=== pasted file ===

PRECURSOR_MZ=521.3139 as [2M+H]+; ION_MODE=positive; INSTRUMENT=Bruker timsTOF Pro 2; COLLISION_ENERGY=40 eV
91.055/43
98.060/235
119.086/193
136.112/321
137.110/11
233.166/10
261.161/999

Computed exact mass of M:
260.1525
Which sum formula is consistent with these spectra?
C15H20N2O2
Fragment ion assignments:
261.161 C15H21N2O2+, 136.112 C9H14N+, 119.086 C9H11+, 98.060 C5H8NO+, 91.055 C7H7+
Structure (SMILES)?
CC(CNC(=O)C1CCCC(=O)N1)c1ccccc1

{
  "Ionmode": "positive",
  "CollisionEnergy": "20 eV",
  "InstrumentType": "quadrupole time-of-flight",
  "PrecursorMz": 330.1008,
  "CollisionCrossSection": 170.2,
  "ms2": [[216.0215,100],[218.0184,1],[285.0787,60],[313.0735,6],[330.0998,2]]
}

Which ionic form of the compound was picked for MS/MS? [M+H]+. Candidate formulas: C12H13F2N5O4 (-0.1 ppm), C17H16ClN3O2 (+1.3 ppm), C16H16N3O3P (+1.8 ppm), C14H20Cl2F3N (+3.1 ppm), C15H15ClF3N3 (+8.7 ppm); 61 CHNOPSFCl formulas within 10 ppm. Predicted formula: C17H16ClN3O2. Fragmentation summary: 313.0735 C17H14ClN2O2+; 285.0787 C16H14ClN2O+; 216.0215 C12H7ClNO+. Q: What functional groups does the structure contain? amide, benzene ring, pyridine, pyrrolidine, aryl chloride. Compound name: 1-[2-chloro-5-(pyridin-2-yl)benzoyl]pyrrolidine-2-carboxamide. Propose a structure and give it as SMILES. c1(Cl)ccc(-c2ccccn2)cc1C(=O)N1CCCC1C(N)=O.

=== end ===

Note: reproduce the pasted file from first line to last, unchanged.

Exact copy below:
PRECURSOR_MZ=521.3139 as [2M+H]+; ION_MODE=positive; INSTRUMENT=Bruker timsTOF Pro 2; COLLISION_ENERGY=40 eV
91.055/43
98.060/235
119.086/193
136.112/321
137.110/11
233.166/10
261.161/999

Computed exact mass of M:
260.1525
Which sum formula is consistent with these spectra?
C15H20N2O2
Fragment ion assignments:
261.161 C15H21N2O2+, 136.112 C9H14N+, 119.086 C9H11+, 98.060 C5H8NO+, 91.055 C7H7+
Structure (SMILES)?
CC(CNC(=O)C1CCCC(=O)N1)c1ccccc1

{
  "Ionmode": "positive",
  "CollisionEnergy": "20 eV",
  "InstrumentType": "quadrupole time-of-flight",
  "PrecursorMz": 330.1008,
  "CollisionCrossSection": 170.2,
  "ms2": [[216.0215,100],[218.0184,1],[285.0787,60],[313.0735,6],[330.0998,2]]
}

Which ionic form of the compound was picked for MS/MS? [M+H]+. Candidate formulas: C12H13F2N5O4 (-0.1 ppm), C17H16ClN3O2 (+1.3 ppm), C16H16N3O3P (+1.8 ppm), C14H20Cl2F3N (+3.1 ppm), C15H15ClF3N3 (+8.7 ppm); 61 CHNOPSFCl formulas within 10 ppm. Predicted formula: C17H16ClN3O2. Fragmentation summary: 313.0735 C17H14ClN2O2+; 285.0787 C16H14ClN2O+; 216.0215 C12H7ClNO+. Q: What functional groups does the structure contain? amide, benzene ring, pyridine, pyrrolidine, aryl chloride. Compound name: 1-[2-chloro-5-(pyridin-2-yl)benzoyl]pyrrolidine-2-carboxamide. Propose a structure and give it as SMILES. c1(Cl)ccc(-c2ccccn2)cc1C(=O)N1CCCC1C(N)=O.